Six people were killed in an attack by al-Shabaab, the Somalia-based Islamic group, in the extreme north-east of Kenya on 5 October.

The attack, on a public works project in the town of Bulla, Mandera County, located near the Somali border, came at 02:45am while workers were asleep. Security officers rescued 27.

Al-Shabaab has vowed to punish Kenya for sending troops into Somalia alongside African Union peacekeepers as part of the Linda Nchi military operation in 2011, and regularly carries out cross-border attacks.

"We have suffered another sad attack," the governor of Mandera County, Ali Roba, was quoted as saying in the Daily Nation, a Kenyan newspaper. "Out of 33 non-locals residing in one plot, six were shot dead and 27 rescued by our security officers manning the sector. Six lives are too many to lose. We condemn the attack which comes at a time when locals had started enjoying peace."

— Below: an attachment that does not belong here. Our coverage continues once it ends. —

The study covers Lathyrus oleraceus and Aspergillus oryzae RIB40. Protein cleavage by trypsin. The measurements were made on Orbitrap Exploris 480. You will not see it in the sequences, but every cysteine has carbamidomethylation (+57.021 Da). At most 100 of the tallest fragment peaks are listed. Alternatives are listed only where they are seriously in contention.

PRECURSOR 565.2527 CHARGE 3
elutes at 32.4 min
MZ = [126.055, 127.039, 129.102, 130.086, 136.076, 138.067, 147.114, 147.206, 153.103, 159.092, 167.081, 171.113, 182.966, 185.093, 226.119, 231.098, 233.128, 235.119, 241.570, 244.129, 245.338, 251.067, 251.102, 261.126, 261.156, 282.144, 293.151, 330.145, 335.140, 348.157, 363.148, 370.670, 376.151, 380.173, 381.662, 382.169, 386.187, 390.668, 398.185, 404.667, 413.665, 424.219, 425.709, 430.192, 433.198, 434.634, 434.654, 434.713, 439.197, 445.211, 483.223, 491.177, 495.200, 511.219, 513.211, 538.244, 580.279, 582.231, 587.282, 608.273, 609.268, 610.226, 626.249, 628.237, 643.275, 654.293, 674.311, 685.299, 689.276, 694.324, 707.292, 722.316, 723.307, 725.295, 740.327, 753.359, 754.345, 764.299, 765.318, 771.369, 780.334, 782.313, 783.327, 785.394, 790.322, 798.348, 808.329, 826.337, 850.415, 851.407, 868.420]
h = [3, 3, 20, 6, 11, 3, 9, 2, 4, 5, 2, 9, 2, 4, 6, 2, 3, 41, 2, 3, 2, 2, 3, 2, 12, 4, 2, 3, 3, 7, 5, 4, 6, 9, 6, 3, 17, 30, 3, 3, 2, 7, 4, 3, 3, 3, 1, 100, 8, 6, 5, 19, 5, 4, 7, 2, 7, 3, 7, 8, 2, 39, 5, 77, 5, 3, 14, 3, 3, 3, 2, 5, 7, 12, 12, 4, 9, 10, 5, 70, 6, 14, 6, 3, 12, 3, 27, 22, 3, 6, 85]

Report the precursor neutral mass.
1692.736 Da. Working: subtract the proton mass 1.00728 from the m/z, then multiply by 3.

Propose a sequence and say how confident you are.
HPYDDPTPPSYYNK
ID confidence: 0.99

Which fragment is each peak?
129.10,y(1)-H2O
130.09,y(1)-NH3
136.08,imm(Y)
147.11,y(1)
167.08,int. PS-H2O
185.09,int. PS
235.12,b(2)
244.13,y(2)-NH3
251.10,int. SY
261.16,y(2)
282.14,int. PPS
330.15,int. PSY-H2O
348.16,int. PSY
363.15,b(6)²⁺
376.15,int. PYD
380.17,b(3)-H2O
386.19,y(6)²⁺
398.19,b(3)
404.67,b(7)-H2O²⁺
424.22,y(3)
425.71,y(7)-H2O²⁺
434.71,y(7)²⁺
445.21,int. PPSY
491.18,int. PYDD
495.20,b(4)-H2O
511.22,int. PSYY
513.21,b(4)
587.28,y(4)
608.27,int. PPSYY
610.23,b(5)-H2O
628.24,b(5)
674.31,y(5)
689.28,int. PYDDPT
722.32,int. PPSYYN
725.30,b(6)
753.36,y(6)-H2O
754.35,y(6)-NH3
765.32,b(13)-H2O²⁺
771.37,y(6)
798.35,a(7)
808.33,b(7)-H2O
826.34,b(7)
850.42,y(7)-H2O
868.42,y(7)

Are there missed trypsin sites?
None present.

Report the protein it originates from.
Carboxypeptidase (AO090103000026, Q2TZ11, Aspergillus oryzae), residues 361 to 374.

Al-Shabaab on 6 October claimed responsibility for the attack.

A number of reports have identified the victims as workers on the controversial 700km Kenya-Somalia border fence. IBTimes UK could not independently verify this information.

Outlining plans for the concrete wall, ringed with a barbed-wire electric fence and trenches, the Kenyan government has said the fence would limit cross-border terrorist movements.

There have been reports landmines and concealed explosive devices were laid by the attackers, retarding efforts to retrieve the victims' bodies.